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Branding - An article, 2001-11-18, 9:12 a.m.

I think I'm going to get off the Harry Potter Bandwagon for a few minutes. I wrote this this summer for my favourite course. I've been thinking about this course more and more as I try to instill some of the things I learned in it in my students. I wrote this on 'Branding', tying it into parts of 'No Logo' by Naomi Klein, which is, in my opinion, one of the best books ever written. Any book that makes me think is a great book. So, here goes. Enjoy.


When watching the Disney production of Anne Frank's story, I was struck by a comment made by one of the characters. As Otto and Edith Frank picked up the stars that they now must wear on their clothing, Edith says something like "Must we be branded now?". As Jews under Hitler's reign, they had to wear the star as identification, branding them as people who were sentenced to death.

In her book No Logo Naomi Klein discusses branding in the first section, entitled 'No Space'. However, the current reaction to being branded is nothing like Edith Franks. Instead, our generation willingly accepts the branding that Nike, Tommy Hilfiger and others place upon us. We pay for branding as a social rite of acceptance - to wear the current Tommy designs is a privilege, not a punishment. In fact we take comfort in being branded - it makes us feel like we are being looked out for and that we are accepted. When we become a Gap Girl or a Tommy Boy, we have joined a social identification club that we can stay in as long as we keep buying. As social beings we want to stay in the club so... we keep buying.

And we're joining that club sooner and sooner. Klein talks about six year olds who entered the esprit store where she was working and demanded to see the logo, their mother saying that they (the child) won't wear anything without a logo. With so many baby stores- including Baby Gap - we can brand a child and enter them in the club as soon as they leave the womb. Perhaps, as time wears on, we will be able to brand them while in the womb.

Brands are appearing in places where they are not expected. We see the Nike Swoosh in Tiger Wood's Target commercials. We hear of Drew Barrymore having to reshoot scenes in 'Charlie's Angels' so that the Nokia name is shown on the phone for the 3 seconds or so that the phone is visible. Universities allow companies to have exclusive contracts so that as students walk around the campus they are surrounded by that company's logo. We have become a world where the brand that we drink or wear has become of vital importance. And association is all. If a school or celebrity chooses one brand over another, they'd better assure that they remain loyal on all fronts, no matter what the consequences. Sarah Michelle Geller was associated with Burger King through commercials that she shot in 1982. Not only did she have to enter McDonalds in a disguise if she wanted to eat there, but because they named McDonalds in the commercial McDonalds sued her and Burger King. Klein tells the story of a kid who got suspended on 'Coke Day' in his school for wearing a Pepsi shirt. You mess with a brand, you pay the price.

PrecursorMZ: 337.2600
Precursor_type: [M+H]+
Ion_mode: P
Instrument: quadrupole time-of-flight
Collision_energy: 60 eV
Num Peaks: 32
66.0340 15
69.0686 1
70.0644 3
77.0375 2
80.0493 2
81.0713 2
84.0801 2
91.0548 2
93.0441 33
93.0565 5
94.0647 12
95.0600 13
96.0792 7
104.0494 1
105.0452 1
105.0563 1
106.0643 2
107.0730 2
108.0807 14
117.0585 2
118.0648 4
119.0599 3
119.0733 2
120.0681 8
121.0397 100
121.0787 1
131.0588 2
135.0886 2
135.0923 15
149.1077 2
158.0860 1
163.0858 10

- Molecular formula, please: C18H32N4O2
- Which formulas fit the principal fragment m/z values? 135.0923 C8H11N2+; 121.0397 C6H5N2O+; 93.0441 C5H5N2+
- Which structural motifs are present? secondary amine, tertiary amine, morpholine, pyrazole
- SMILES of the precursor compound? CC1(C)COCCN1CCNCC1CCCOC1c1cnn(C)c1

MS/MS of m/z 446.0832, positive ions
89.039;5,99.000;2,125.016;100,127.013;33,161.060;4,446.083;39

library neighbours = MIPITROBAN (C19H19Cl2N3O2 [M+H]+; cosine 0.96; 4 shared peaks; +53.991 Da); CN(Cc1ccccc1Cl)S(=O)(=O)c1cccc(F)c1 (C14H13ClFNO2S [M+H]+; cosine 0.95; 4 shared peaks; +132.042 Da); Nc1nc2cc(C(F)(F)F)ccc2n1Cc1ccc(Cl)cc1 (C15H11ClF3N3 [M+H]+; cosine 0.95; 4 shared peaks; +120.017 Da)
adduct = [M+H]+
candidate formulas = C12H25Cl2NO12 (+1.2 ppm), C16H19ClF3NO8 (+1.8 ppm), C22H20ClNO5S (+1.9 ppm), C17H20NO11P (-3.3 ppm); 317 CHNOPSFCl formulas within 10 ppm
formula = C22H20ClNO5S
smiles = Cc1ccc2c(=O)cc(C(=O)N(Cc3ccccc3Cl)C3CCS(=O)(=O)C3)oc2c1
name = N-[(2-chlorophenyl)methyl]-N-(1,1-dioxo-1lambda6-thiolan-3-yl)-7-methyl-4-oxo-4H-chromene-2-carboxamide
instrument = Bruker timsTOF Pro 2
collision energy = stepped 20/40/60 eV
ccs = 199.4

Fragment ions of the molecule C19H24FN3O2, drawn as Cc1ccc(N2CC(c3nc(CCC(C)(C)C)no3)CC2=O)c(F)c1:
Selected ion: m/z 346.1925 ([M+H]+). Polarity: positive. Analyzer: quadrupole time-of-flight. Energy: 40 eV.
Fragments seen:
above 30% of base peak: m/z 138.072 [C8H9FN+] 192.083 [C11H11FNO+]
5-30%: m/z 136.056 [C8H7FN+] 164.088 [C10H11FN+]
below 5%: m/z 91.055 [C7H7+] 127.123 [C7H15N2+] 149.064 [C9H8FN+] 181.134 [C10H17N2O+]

Even things that should never be branded are. When corporations discovered that our generation was the generation of diversity, all of a sudden, ads became more diverse and, as Klein writes:

.."with that, the marketers and media swooped down air brushes in hand, to touch up the colors and images in our culture"
(pg 111, No Logo)

With that particular airbrush, Brands tried to pretend that they cared. They started shooting ads with more than one racial type. They released Malcolm X baseball hats, Silence=Death shirts and you could purchase the ribbon of the brands choice at the brands store. Celebrities wore ribbons to awards ceremonies - in fact, it was considered rude if they didn't. Diversity and causes became the brands way of saying 'we're really looking out for you, the consumer - We, here at ____ Care'.

But if they care so much, why does it cost so much to buy their brand? Why aren't homeless people wearing the best of branded clothes, getting passes to the best of branded movies, and eating the best of branded food all the time? Why haven't we found cures for the diseases represented by those ribbons the brands are embracing? If the brand cared that much, why aren't they putting their money where their mouths are and finding ways to solve the problems they so abhor? Yes, they may give some money, but if they really cared, it would be more. If their politics were true, they would live them. As Klein puts it:

.."And though girls may indeed rule in North America, they are still sweating in Asia and Latin America, making T-Shirts with the "Girls Rule" slogan on them and Nike running shoes that will finally let girls into the game.."
(pg 123, No Logo)

Branding politics and interest in social matters is a hypocritical field. Yes, it could come out of genuine concern, but when looking at it closely, it appears to be simply a ploy to get more consumers branding themselves with the company's product. People are more likely to buy if it seems that the company supports the same things they do. And brands know this.

Looking back at the Franks they were forced to be branded. We as a society choose it. What does that say about us?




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